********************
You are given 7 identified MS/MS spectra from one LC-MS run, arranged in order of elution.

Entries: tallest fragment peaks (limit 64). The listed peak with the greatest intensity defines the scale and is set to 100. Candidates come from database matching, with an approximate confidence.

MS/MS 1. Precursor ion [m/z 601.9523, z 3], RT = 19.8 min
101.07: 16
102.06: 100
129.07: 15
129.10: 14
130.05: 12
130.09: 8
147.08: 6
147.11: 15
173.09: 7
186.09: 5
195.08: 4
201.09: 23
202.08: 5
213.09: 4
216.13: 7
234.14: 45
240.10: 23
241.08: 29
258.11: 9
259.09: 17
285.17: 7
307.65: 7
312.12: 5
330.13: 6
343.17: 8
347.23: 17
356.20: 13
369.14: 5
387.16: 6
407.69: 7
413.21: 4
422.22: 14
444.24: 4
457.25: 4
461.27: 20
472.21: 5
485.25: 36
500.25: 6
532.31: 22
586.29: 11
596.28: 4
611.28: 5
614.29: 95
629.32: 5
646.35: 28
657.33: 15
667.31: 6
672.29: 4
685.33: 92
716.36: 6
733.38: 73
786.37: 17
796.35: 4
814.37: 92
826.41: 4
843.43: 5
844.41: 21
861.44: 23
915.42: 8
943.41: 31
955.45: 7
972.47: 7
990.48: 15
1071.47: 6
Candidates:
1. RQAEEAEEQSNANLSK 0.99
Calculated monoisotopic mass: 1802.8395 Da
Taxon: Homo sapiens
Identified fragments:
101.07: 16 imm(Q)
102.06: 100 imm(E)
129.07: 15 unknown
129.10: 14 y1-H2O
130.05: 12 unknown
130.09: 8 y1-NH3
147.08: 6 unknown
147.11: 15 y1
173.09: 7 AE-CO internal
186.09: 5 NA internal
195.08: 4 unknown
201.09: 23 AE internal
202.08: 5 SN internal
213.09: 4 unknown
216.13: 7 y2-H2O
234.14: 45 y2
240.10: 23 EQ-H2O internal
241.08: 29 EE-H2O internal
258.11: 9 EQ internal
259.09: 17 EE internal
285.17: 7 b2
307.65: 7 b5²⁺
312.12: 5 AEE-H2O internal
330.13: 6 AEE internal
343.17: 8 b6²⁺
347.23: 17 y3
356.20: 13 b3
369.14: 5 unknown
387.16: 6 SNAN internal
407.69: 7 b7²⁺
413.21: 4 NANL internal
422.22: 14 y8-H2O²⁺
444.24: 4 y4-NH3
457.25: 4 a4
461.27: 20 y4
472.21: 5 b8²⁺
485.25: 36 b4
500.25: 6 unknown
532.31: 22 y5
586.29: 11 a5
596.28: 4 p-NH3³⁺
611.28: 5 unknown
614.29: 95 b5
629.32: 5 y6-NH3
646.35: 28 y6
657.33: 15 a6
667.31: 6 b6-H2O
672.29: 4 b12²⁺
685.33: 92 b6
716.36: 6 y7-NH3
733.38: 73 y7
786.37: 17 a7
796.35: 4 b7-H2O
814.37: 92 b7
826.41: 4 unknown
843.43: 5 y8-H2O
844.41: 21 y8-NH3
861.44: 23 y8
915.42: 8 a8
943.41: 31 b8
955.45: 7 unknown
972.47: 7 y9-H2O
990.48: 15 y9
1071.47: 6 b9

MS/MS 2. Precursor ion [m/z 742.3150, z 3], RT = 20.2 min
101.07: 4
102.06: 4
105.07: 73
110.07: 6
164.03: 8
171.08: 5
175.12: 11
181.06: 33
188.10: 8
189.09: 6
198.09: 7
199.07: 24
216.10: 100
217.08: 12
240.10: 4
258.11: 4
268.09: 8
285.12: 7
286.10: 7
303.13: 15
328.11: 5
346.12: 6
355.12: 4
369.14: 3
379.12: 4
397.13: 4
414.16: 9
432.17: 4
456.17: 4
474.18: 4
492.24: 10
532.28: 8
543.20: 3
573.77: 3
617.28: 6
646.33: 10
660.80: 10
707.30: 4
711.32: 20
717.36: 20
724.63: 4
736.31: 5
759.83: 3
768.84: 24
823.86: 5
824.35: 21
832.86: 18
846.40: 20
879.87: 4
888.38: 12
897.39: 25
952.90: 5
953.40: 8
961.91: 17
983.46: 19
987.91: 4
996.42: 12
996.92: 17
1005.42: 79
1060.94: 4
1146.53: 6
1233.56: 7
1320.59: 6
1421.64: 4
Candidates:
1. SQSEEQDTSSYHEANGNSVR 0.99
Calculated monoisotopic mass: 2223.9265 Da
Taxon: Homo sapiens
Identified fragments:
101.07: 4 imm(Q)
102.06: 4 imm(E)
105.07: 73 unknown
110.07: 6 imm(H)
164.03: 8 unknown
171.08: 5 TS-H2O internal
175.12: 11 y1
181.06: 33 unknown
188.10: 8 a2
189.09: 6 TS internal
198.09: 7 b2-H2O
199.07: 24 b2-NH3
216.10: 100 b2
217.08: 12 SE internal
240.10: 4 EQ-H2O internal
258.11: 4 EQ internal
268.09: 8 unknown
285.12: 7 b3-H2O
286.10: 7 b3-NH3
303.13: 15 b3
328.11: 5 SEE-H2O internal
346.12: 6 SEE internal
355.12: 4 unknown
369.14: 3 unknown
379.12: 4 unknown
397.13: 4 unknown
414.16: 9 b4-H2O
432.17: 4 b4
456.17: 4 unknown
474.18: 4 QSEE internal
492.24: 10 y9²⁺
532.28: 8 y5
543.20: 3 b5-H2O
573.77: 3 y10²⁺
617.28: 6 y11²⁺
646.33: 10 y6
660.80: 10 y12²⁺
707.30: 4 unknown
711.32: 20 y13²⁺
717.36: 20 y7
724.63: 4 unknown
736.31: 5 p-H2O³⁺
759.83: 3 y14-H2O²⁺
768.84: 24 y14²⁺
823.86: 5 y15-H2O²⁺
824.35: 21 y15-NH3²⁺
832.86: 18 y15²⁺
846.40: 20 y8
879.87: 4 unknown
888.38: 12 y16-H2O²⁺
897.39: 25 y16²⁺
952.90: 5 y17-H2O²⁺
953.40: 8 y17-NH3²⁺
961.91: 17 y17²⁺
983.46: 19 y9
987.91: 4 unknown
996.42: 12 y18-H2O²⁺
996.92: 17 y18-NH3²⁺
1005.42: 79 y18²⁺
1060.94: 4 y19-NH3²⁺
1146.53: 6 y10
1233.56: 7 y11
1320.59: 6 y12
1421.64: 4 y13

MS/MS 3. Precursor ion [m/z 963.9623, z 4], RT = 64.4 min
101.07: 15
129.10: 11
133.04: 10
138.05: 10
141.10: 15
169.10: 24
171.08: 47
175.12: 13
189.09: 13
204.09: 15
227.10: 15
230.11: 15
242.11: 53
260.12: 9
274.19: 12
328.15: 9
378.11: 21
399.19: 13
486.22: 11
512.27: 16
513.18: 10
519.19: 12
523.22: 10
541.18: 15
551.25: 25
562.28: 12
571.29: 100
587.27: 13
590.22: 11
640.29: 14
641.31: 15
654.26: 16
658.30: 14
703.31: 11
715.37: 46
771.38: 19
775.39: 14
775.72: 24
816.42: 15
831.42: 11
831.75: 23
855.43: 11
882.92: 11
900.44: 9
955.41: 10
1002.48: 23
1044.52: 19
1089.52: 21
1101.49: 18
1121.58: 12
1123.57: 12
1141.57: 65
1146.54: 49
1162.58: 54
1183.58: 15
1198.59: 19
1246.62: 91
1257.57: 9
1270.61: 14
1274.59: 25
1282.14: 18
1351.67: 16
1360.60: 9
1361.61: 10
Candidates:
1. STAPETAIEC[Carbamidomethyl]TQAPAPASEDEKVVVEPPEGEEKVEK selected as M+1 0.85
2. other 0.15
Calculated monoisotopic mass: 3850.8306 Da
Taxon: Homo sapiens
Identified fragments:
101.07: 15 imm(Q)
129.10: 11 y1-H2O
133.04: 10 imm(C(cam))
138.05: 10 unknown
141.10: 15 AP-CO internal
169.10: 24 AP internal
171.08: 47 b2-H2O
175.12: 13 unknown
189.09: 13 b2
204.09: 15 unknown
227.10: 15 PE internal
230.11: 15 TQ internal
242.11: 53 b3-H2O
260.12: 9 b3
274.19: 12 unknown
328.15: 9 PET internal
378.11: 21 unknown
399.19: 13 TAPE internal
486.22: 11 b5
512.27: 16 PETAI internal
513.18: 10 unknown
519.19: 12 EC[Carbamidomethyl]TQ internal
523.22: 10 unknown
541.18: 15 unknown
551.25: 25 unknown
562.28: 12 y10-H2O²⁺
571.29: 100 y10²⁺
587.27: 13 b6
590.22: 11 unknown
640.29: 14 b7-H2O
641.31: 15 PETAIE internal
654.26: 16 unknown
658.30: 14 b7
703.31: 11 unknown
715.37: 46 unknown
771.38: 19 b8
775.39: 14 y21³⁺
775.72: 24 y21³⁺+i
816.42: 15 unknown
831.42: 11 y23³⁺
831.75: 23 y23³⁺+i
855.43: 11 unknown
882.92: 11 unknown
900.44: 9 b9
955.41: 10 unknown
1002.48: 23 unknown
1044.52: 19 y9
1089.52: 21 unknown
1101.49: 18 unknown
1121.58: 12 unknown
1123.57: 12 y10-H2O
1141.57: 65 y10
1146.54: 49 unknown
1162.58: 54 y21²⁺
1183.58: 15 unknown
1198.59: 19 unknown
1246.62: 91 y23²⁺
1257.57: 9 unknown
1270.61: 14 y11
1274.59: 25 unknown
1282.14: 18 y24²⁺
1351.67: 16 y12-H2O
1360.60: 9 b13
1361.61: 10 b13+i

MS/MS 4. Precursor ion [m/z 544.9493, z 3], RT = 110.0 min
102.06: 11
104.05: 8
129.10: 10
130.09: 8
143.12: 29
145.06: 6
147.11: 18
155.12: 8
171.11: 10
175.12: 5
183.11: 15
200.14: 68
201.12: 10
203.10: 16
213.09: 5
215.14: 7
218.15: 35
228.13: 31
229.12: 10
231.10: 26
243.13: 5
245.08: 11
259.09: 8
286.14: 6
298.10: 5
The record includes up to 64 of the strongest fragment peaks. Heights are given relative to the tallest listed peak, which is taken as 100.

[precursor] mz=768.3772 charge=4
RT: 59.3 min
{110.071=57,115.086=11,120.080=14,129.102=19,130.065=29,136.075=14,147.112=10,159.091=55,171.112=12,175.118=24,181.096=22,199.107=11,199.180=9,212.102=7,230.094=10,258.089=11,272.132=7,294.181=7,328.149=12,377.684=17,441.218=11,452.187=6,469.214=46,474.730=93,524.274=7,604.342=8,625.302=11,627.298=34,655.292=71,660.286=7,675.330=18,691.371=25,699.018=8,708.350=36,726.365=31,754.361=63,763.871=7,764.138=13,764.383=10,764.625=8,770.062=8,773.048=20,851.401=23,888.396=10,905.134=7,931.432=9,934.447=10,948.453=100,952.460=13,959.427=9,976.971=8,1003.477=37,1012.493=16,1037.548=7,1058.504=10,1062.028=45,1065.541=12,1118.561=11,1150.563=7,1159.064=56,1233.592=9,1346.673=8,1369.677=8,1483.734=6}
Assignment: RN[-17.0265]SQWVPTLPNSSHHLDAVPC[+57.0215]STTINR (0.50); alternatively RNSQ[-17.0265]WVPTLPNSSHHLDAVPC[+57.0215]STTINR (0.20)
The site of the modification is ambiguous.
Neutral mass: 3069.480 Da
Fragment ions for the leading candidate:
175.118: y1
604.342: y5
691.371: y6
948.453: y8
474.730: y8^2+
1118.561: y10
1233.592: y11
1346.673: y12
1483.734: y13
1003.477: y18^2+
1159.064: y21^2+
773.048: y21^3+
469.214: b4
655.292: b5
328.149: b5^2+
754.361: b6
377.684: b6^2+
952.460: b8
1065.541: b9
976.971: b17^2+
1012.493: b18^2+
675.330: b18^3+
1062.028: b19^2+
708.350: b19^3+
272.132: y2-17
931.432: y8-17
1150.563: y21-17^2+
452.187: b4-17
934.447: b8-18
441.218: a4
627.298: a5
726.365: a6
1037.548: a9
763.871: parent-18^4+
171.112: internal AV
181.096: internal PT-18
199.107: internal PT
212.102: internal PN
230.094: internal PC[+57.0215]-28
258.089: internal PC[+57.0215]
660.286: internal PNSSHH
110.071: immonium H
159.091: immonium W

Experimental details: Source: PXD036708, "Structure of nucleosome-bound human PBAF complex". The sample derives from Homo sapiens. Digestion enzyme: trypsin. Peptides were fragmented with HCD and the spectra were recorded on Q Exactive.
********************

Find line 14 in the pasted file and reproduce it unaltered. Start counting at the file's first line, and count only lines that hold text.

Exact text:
195.08: 4